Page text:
Timothy Ash is an Associate Fellow of the Russia and Eurasia Program at Chatham House and Senior Sovereign Strategist at Bluebay Asset Management.

Imagine for a moment a country shaken for years by political instability. He has seen four prime ministers in just six years and three general elections in the past seven years. This country also held a referendum on its relations with its neighbors and voted to leave its main trading bloc, which led to a collapse in its trade volumes and slowing growth.

While this country calls itself a democracy, its new Prime Minister was chosen by members of an elite club comprising barely 0.2% of the actual electorate. And now this Prime Minister – who hasn’t even won a popular mandate to govern – has launched a pro-growth populist agenda: taxes on the top 5% must be cut in the hope of reviving growth and create a net…low feel-good factor.

Welcome to today’s Britain, a mature G7 country, where it all sounds like a very emerging market.

The UK economy suffers from deep structural problems and a fundamental lack of competitiveness, as evidenced by a current account deficit of over 8% of GDP. Years of underinvestment in public services, education, housing and transport have left an unskilled and immobile labor force in the region struggling to fill the voids left by the departure of foreign workers, which has been caused by the nationalist agenda of the ruling party.

Likewise, years of underinvestment in energy infrastructure have left the economy dependent on energy imports and, with low storage capacity, dependent on the vagaries of global spot prices. Inflation rises, living standards fall, and workers go on strike for higher wages. A wage-price spiral is emerging.

The UK government has responded to these challenges with bailouts and now tax cuts, which will further increase already bloated budget and current account deficits and increase public debt. Senior civil servants, who might have criticized such economic policy, have been expelled, and an Office of Budget Responsibility has been told to delay the release of updated economic forecasts, lest it show the government’s plans in a negative light. .

Meanwhile, the “independent” central bank governor has been undermined by constant beatings and whispers about his competence within the ruling party.

As expected, the market was not convinced by the new government’s rapid growth economic policy. The government’s borrowing costs have risen, making its macroeconomic forecast now seem unsustainable. Everything is collapsing, and there is talk of a crisis in the air.

All of the above sounds like a classic Emerging Market (EM) crisis country. And as an EM economist for 35 years, if you presented me with the fundamentals above, the last thing I would recommend right now is a program of unfunded tax cuts.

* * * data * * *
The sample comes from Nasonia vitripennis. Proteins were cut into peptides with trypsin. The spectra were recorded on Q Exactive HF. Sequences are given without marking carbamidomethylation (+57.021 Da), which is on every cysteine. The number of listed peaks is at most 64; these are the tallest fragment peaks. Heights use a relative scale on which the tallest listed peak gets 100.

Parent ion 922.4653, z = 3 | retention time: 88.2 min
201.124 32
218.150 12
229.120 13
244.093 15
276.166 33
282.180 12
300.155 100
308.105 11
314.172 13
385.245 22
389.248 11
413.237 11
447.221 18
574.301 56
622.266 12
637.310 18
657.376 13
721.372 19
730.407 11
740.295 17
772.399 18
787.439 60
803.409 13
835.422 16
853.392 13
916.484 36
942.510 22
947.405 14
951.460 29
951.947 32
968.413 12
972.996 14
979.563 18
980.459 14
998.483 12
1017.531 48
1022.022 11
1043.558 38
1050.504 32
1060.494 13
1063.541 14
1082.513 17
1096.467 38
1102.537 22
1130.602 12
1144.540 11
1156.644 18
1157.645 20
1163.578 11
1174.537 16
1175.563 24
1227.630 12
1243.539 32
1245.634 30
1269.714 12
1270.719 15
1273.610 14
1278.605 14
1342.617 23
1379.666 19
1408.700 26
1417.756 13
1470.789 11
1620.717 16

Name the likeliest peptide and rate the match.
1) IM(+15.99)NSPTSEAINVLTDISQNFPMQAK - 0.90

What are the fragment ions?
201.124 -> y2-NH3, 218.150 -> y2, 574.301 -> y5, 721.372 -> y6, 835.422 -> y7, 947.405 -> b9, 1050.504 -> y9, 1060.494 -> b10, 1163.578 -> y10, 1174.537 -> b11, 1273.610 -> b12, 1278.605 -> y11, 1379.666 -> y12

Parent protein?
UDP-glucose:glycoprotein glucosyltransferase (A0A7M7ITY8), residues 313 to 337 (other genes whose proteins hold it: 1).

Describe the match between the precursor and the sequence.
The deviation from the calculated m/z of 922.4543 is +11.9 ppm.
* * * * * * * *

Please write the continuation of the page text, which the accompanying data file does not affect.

Sri Lanka tried to do just that between 2019 and 2022, and it ended in a currency crash and default.

For starters, there is little evidence to suggest that a set of wildly regressive tax cuts can successfully kick-start growth.

Fiscal tightening seems ruled out by Chancellor of the Exchequer Kwasi Kwarteng’s desire to bet on growth | Jack Taylor/Getty Images

Moreover, with the starting point being a public debt-to-GDP ratio close to 100%, the obvious question is how will all of this be financed?

Markets will need to be convinced that the program will indeed generate real GDP growth and achieve competitiveness gains to address the large account deficit. Markets will also surely wonder what the UK’s fundamental structural problems are – is it high taxation and restrictions on bankers’ bonuses? Or are the problems much deeper?

I would argue that the UK’s problems start with Brexit, itself the result of years of underinvestment in education, housing and transport, which sparked a huge north-south divide and helped fuel racism, which fueled the Brexit vote.

Brexit signaled that foreigners were not welcome in the UK and as a result many skilled foreign workers have now left. But low taxation will not attract international companies if the country is not perceived as open to international labor, which it is not.

And even if tax cuts could generate growth, confidence in the UK is now so low that international financial markets have little faith in the ability of UK policymakers to deliver on their promises.

Instead, in reality, the tax cuts likely mean a larger current account deficit in the near term, which will require either a weaker currency or higher interest rates, or both, to reduce the external financing gap. Interest rate hikes will likely cripple the housing market and trigger a deep recession, running counter to the government’s growth agenda.

As in many emerging markets, in the UK the ‘independent’ central bank is now under pressure from the ruling party to hold rates, which only risks a collapse of the currency, fears of a sovereign debt crisis and eventually a banking crisis.

In the world of emerging markets, all of this would mean that funding gaps would have to be filled by some combination of fiscal or monetary tightening and/or monetary adjustment, perhaps delayed for some time by currency intervention (FX ) – but the Bank of England’s foreign exchange reserves are limited.

An alternative is to “call a friend”, namely the International Monetary Fund (IMF). However, in an emerging environment, if a country went to the IMF, it would also demand policy tightening, reversing the country’s growth agenda. However, fiscal tightening seems to have been ruled out by Chancellor of the Exchequer Kwasi Kwarteng’s desire to bet on growth.

The only option the UK has without the IMF, however, is for the pound to weaken further and UK borrowing rates to rise. But the harsh reality is that even this option would also stunt growth.

It’s time to recognize that the UK government’s growth agenda is just wishful thinking.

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